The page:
Netflix’s latest romantic mystery, Rebecca, falls flat during a month of exciting horror and true crime releases. Adapted from Daphne du Maurier’s novel, Rebecca follows the story of a young “mademoiselle” (Lily James) who falls in love with Maxim de Winter (Armie Hammer), an older and much wealthier gentleman.
Soon after meeting him, the young woman learns that Maxim’s first wife, Rebecca, has recently died. In little to no time, Maxim proposes to the young lady, and she moves in with him to his luxurious estate named Manderley, where she meets Mrs. Danvers (Kristin Scott Thomas), Rebecca’s housekeeper.
The premise is intriguing enough. Throughout the movie, the protagonist and viewers are haunted by Rebecca de Winter. Her presence still lingers throughout the house, ingrained in the lavish decor, leftover hair in a brush, and of course, Mrs. Danvers herself.
Another point of strength in Rebecca is the set design. The film uses striking sets, including pristine bedrooms, intricate wall decor, and opulent parlors. The costumes are beautiful, and the outfits often highlight the differences between Maxim’s young new bride and the people who inhabit the upper class world she has just entered. Her simple sweaters contrast with Maxim’s formal attire and his family’s ostentatious hats and dresses. This divide perseveres as Mrs. de Winter flounders through high society.
But it’s rather impossible to empathize with the newlyweds. Maxim’s new wife remains unnamed throughout the entire film and is thus only referred to as “Mrs. de Winter.” Maxim himself seems charismatic but often fails at managing his temper. A good portion of the movie actually focuses on the lack of real connection between the two characters, subsequently leading to a disconnect between the audience and the characters.
Because viewers cannot understand the reasons behind Maxim’s secrecy, the audience also has no motivation to try to sympathize with him. This also leads to an inability to support Mrs. de Winter and her love for Maxim. Though she is enamored with him, there’s no real substance or trust in their marriage.
Netflix describes Rebecca as “suspenseful” and “romantic,” but the film does not accomplish much in the latter genre. This is in part due to Maxim’s dissociation from Mrs. de Winter and the audience. If the film framed the plot in terms of challenges Maxim and Mrs. de Winter must face together, then it would make more sense as a romance. Instead, most of the film’s plot depicts Mrs. de Winter simply trying to figure out her husband and navigate his frivolous world of fancy costume balls, butlers, and horse rides.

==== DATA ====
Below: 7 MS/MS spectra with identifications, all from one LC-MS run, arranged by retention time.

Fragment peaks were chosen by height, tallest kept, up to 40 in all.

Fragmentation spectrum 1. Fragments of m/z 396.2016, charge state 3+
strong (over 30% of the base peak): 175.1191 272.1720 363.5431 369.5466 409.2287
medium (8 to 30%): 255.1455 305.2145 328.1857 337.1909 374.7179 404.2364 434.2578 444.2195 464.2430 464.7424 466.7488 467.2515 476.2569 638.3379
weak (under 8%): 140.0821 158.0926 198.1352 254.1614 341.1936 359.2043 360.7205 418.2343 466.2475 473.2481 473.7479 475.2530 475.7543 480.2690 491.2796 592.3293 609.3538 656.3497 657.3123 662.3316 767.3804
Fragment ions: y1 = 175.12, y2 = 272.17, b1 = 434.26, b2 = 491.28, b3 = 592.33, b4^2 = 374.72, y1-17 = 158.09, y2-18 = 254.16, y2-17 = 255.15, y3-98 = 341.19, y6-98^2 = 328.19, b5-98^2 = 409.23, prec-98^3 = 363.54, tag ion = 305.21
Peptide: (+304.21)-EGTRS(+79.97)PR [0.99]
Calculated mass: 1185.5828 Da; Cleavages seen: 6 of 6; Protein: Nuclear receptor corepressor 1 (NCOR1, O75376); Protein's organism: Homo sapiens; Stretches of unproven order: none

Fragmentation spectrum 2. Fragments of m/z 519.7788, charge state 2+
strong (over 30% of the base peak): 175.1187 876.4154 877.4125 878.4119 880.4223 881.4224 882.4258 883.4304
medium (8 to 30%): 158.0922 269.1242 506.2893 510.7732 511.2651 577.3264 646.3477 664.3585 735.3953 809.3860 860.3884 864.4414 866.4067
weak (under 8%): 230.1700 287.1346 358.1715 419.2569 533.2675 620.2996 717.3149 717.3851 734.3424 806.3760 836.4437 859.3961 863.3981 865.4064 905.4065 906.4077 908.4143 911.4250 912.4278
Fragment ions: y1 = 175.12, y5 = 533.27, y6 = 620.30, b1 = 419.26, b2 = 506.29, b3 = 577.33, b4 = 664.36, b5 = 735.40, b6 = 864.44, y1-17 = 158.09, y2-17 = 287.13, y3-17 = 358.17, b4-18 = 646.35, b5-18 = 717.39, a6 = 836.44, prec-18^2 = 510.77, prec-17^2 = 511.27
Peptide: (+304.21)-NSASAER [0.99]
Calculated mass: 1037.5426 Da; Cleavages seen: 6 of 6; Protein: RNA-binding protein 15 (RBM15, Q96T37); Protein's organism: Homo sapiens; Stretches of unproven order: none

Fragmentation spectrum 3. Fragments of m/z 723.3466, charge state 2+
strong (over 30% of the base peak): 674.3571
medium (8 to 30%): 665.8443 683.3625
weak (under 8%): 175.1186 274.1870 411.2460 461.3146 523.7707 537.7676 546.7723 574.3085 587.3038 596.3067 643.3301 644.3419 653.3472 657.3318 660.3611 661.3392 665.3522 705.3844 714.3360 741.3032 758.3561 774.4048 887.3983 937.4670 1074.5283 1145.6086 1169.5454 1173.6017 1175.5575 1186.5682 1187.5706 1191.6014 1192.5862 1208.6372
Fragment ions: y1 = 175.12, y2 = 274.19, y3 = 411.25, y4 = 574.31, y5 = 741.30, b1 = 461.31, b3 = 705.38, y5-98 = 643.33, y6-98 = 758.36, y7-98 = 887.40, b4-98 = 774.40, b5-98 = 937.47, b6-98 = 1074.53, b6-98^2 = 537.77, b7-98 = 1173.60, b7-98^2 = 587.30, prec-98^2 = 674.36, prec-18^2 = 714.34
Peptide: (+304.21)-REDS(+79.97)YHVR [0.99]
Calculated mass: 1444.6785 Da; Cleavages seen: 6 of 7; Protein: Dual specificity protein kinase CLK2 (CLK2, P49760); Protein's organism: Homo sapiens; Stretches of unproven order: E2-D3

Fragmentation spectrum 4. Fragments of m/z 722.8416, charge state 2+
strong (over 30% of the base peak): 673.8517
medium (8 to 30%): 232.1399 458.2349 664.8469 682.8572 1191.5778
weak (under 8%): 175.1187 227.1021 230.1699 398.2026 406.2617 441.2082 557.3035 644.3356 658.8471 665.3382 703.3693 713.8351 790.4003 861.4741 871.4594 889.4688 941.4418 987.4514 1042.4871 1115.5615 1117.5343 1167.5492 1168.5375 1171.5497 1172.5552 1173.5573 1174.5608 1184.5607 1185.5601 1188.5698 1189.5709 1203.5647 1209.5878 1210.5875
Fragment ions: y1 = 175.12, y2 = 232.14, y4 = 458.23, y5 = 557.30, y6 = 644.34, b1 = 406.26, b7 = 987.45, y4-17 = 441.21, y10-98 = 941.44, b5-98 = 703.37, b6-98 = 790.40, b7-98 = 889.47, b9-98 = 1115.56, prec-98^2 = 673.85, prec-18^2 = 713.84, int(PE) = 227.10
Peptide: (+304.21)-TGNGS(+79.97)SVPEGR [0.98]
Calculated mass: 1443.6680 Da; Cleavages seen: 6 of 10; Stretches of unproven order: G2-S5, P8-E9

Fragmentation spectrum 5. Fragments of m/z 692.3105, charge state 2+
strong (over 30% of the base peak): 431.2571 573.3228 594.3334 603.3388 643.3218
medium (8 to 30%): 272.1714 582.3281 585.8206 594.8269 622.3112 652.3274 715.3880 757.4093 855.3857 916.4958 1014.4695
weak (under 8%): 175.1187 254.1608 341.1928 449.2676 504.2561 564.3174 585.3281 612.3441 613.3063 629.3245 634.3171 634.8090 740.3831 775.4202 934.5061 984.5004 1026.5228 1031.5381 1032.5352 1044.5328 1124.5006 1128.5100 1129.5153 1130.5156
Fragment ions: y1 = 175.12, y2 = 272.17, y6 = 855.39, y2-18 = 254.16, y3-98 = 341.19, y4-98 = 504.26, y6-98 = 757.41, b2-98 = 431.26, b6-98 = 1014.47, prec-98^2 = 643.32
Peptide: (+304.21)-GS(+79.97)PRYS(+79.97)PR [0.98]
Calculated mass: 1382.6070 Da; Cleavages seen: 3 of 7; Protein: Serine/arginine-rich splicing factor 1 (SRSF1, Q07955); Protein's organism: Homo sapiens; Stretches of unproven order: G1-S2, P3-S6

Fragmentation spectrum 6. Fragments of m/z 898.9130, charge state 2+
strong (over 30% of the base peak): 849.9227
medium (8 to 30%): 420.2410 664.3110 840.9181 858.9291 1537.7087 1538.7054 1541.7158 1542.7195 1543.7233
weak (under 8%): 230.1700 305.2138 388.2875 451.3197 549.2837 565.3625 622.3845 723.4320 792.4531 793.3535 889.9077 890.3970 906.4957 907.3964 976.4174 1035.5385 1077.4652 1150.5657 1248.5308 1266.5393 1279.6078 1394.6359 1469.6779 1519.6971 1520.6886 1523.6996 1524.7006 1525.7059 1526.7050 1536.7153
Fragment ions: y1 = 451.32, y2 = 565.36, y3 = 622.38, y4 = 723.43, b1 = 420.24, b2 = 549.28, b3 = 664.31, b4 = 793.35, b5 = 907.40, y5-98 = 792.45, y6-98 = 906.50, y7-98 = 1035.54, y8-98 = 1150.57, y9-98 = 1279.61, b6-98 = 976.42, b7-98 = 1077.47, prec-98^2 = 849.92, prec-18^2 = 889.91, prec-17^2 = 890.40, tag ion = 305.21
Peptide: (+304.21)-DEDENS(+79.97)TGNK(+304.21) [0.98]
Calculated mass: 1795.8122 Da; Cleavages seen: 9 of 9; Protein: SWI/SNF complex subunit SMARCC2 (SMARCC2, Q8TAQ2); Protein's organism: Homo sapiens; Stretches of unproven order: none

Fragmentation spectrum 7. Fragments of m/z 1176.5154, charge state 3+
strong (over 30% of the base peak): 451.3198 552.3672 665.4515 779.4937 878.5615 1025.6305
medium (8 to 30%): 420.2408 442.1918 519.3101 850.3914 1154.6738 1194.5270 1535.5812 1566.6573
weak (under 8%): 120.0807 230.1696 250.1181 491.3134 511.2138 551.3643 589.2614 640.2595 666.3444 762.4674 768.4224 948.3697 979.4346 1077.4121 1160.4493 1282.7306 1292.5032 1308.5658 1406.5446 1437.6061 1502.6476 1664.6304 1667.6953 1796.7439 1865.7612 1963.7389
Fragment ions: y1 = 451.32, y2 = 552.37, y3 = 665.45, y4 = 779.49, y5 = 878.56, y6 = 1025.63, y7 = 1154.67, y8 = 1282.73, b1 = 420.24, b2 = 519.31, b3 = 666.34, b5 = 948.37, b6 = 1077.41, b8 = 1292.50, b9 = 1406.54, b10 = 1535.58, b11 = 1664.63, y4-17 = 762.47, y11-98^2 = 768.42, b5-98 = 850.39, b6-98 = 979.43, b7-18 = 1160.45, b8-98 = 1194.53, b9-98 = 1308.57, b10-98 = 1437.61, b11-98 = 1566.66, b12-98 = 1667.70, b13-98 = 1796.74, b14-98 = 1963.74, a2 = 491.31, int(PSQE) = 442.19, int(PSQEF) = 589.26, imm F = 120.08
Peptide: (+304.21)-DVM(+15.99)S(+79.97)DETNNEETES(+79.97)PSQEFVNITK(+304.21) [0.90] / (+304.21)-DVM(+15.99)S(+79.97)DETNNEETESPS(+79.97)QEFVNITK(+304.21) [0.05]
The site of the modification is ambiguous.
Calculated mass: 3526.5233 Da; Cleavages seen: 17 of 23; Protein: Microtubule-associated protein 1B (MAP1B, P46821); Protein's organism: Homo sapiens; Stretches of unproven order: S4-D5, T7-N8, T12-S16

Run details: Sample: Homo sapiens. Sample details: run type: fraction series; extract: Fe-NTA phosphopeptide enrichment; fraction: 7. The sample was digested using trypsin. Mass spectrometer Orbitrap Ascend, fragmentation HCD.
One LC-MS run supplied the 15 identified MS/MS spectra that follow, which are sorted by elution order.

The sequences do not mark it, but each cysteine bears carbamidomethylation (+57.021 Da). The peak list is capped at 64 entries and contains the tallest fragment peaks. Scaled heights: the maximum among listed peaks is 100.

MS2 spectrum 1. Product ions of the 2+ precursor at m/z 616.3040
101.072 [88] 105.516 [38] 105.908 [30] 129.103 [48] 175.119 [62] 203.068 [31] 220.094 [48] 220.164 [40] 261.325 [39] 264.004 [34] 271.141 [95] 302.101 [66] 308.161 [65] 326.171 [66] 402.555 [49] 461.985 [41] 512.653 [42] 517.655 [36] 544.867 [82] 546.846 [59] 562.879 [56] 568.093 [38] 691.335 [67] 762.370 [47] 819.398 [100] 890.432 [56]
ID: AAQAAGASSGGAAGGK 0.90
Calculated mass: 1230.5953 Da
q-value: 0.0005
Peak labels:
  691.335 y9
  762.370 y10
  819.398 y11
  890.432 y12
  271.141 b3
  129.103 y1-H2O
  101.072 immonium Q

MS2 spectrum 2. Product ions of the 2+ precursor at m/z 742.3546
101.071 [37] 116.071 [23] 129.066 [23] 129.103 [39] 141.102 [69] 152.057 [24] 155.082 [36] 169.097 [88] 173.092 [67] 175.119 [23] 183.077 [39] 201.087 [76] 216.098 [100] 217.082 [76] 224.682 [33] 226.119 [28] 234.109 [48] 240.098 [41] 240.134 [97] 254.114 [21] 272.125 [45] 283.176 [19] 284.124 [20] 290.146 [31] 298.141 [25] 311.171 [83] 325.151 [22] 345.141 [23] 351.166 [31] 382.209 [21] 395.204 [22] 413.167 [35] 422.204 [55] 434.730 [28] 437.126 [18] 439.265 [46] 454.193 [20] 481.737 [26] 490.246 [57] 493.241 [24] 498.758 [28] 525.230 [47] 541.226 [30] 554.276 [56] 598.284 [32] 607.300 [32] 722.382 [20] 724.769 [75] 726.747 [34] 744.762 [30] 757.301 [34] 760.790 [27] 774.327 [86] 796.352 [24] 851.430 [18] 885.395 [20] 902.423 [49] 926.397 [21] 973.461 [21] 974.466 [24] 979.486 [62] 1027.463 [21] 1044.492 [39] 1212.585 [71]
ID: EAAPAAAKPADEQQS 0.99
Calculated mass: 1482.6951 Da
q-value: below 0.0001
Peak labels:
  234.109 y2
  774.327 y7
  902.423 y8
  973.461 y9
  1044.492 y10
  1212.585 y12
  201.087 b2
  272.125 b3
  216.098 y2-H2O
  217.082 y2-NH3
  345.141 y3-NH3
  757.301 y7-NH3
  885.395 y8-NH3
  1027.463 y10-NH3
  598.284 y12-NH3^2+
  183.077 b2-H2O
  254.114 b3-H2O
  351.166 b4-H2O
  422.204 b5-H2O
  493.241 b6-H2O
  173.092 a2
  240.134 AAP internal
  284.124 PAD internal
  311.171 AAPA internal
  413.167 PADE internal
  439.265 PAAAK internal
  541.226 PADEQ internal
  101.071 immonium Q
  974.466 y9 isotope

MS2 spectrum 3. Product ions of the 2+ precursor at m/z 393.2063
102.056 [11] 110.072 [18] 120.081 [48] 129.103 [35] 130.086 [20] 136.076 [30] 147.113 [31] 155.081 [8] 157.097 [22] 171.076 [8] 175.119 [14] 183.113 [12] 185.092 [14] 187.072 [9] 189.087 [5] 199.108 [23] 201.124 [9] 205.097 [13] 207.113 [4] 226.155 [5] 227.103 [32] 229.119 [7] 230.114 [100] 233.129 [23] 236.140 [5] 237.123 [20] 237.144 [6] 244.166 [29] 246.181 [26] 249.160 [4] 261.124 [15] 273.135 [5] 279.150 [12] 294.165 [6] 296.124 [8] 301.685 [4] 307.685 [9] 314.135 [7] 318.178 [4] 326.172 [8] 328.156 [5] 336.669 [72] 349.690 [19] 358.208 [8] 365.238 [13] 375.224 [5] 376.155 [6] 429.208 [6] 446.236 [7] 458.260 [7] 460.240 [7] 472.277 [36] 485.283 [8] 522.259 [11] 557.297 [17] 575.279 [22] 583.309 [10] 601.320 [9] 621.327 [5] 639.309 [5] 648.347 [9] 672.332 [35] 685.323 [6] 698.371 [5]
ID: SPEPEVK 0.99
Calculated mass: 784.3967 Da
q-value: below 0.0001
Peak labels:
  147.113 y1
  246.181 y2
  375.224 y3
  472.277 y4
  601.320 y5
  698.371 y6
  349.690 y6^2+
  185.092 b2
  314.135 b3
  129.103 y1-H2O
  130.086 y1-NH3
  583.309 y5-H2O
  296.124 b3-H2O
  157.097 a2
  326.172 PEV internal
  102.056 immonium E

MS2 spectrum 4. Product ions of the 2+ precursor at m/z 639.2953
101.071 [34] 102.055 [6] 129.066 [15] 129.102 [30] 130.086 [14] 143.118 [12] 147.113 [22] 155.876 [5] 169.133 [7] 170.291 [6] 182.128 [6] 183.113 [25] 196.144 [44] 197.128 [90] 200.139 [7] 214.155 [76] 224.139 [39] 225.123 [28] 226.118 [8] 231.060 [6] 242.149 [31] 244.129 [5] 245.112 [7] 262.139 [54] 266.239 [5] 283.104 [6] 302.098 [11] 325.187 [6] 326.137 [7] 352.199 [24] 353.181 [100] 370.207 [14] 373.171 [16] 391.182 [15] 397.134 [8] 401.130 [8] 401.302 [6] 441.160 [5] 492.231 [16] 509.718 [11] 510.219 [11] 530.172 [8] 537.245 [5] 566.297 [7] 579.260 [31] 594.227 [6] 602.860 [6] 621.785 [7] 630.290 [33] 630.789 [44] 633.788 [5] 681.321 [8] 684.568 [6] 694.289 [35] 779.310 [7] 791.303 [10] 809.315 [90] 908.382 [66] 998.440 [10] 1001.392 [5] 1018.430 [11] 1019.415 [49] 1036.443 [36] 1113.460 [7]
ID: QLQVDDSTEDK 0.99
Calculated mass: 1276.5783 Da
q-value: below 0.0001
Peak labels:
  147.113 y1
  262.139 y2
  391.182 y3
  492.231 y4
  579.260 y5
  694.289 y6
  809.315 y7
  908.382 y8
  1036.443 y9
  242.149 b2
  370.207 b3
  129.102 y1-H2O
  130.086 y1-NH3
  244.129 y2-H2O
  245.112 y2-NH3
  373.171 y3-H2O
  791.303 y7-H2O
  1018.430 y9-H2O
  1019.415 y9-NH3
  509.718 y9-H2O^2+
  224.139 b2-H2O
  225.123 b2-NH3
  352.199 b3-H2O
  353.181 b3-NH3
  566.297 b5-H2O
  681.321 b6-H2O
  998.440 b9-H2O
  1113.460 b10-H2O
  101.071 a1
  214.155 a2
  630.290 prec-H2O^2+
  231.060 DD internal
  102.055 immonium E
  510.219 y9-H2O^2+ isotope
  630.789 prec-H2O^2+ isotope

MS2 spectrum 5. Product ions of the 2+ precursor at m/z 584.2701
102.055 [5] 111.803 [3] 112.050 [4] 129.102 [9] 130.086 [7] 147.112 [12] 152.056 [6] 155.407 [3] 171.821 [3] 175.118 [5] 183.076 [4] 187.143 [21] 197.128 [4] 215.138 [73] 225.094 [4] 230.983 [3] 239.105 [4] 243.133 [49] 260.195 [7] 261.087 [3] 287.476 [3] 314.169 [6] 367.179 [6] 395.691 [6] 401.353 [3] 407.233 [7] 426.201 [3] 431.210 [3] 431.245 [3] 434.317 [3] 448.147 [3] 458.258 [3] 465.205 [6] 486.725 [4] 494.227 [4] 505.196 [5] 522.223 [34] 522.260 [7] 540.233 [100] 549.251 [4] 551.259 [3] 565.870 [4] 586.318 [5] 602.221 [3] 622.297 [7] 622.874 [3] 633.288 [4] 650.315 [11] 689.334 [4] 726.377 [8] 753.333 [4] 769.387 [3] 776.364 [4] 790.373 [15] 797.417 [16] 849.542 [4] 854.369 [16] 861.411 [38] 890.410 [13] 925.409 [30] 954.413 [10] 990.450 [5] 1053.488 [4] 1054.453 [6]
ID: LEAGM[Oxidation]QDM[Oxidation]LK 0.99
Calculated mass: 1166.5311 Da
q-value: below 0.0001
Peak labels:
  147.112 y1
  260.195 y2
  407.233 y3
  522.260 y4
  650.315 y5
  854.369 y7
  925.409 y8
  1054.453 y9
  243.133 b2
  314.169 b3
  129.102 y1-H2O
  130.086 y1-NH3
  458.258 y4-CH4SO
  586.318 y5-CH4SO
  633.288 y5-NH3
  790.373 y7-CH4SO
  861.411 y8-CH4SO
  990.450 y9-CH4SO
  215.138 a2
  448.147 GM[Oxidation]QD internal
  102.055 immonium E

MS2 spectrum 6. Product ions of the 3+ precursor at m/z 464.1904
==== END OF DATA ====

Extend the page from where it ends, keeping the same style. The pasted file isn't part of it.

Though Rebecca employs a cast of skillful actors, their performances are hindered by the film’s editing. James adeptly portrays a foolish young girl in love, and Hammer pulls off Maxim as a man full of mystery. Thomas, in particular, excels at her job of developing a subtly unsettling Mrs. Danvers.
But the film runs through its scenes in a quite episodic manner. In one moment, the young protagonist and Maxim are falling in love, and in the next, she’s at the Manderley mansion. Everything happens chronologically, and the majority of the scenes do not offer foreshadowing, significant props, or hints at what’s to come.
Since the film fails to employ these techniques, it lacks the true intrigue of many great mystery movies. Even the impressive set design cannot fix this episodic editing, as the sequencing of scenes simply runs through new settings at the convenience of the plot.
Rebecca may be worth the watch for a favorite actor or for those interested in set design. But for those who enjoy investing themselves in a film’s plot, there is simply better content to watch right now. Rebecca pales in comparison to many thrillers being released this fall, as well as du Maurier’s actual novel. The novel’s plot and premise are genuinely interesting, but the movie’s editing fails to show this to the audience, and the acting can’t shine through the episodic structure. In short, the film simply misses the mark.
Featured image courtesy of Netflix